The long and painful death of Flash

Google puts the boot in

Google, a long-time Flash sceptic, sided with Apple against Flash and moved all of its YouTube videos onto the HTML5 format in 2015. The company also launched a tool, called Swiffy, to convert Flash to HTML5.

That service, which launched last year, was recently shut down by Google. "Today more consumers are using the web in HTML5-compatible environments than Flash-compatible environments," wrote the company in a blog post. In other words, so few people are now using Flash that tools to convert files are no longer needed.

Continuing a longstanding trend, Apple recently announced that the next version of Safari, which comes as part of macOS Sierra, will disable Flash (along with some other online formats) by default. Google has taken a similar approach with Chrome, and indeed Microsoft is also hastening the demise of Flash with its new Edge browser.

Mobile gaming

Of course, Flash still exists and is used most frequently for mobile games, which have very few alternative platforms to run on. Many games that millions of people play, including Angry Birds, Farmville, and AdventureQuest, are based on Flash.

The Flash platform was, and remains, one of the reasons that the early web, which was predominantly used on desktop computers, existed and took off. Playing games on Facebook, watching videos and so on was all enabled by Flash and millions upon millions of people benefited.

Facebook, however, did not see it this way. "It is time for Adobe to announce the end-of-life date for Flash and to ask the browsers to set killbits on the same day," tweeted Alex Stamos, the company's head of security. "Nobody takes the time to rewrite their tools and upgrade to HTML5 because they expect Flash to live forever. We need a date to drive it."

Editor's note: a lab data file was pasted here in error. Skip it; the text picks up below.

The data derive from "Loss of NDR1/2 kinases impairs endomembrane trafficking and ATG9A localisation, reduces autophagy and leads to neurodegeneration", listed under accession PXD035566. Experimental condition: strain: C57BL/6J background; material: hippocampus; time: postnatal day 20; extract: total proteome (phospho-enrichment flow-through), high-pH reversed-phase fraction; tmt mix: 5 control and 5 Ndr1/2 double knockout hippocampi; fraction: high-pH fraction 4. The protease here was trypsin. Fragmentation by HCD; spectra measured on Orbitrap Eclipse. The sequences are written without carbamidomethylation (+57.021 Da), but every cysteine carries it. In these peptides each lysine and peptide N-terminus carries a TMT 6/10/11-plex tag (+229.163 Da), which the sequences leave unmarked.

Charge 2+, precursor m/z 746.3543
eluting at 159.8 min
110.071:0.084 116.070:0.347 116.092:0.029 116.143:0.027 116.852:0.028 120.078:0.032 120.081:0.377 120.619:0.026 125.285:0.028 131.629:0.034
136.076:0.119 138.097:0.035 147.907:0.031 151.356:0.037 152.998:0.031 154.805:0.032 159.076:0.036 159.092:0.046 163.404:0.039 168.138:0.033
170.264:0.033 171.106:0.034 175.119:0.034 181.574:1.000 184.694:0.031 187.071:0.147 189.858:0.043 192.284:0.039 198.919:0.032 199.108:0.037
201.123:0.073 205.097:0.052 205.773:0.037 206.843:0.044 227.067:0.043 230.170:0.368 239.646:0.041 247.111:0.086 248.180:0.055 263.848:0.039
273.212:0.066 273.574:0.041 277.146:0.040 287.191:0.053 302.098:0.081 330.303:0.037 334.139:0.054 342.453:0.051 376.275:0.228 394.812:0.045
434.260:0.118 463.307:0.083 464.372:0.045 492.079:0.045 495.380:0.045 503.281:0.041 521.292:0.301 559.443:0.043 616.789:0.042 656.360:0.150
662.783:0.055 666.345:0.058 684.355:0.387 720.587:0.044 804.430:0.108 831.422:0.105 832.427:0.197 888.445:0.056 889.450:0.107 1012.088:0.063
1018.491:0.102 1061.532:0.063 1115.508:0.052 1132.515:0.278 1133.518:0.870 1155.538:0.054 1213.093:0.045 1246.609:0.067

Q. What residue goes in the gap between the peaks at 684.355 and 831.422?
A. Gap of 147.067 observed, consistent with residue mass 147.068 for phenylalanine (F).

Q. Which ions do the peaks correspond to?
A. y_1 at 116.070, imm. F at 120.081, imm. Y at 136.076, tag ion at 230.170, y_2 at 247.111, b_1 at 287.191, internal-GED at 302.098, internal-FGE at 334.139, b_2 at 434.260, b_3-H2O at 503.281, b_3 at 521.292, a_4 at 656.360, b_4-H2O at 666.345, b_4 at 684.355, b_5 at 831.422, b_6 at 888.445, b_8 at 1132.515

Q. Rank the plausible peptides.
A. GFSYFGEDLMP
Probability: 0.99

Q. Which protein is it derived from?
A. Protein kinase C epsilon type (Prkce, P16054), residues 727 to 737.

Demise of Flash

There are plenty of technical drawbacks when it comes to Flash

Flash flushed

Indeed, there were serious technical drawbacks to Flash – as highlighted by Jobs a long time back – and the format just isn't compatible with mobile, where a mouse is not the primary source of input.

"Flash was designed for PCs using mice, not for touchscreens using fingers," wrote Jobs in that aforementioned 2010 memo. "Even if iPhones, iPods and iPads ran Flash, it would not solve the problem that most Flash websites need to be rewritten to support touch-based devices."

The death of Flash was long, painful, and its death throes are still not quite over, but the once-great platform did drive a good deal of the early worldwide web's engagement. In the end, though, the future will be HTML5-based, available everywhere, and controlled by no one – just as the internet is.

Max Slater-Robins has been writing about technology for nearly a decade at various outlets, covering the rise of the technology giants, trends in enterprise and SaaS companies, and much more besides. Originally from Suffolk, he currently lives in London and likes a good night out and walks in the countryside.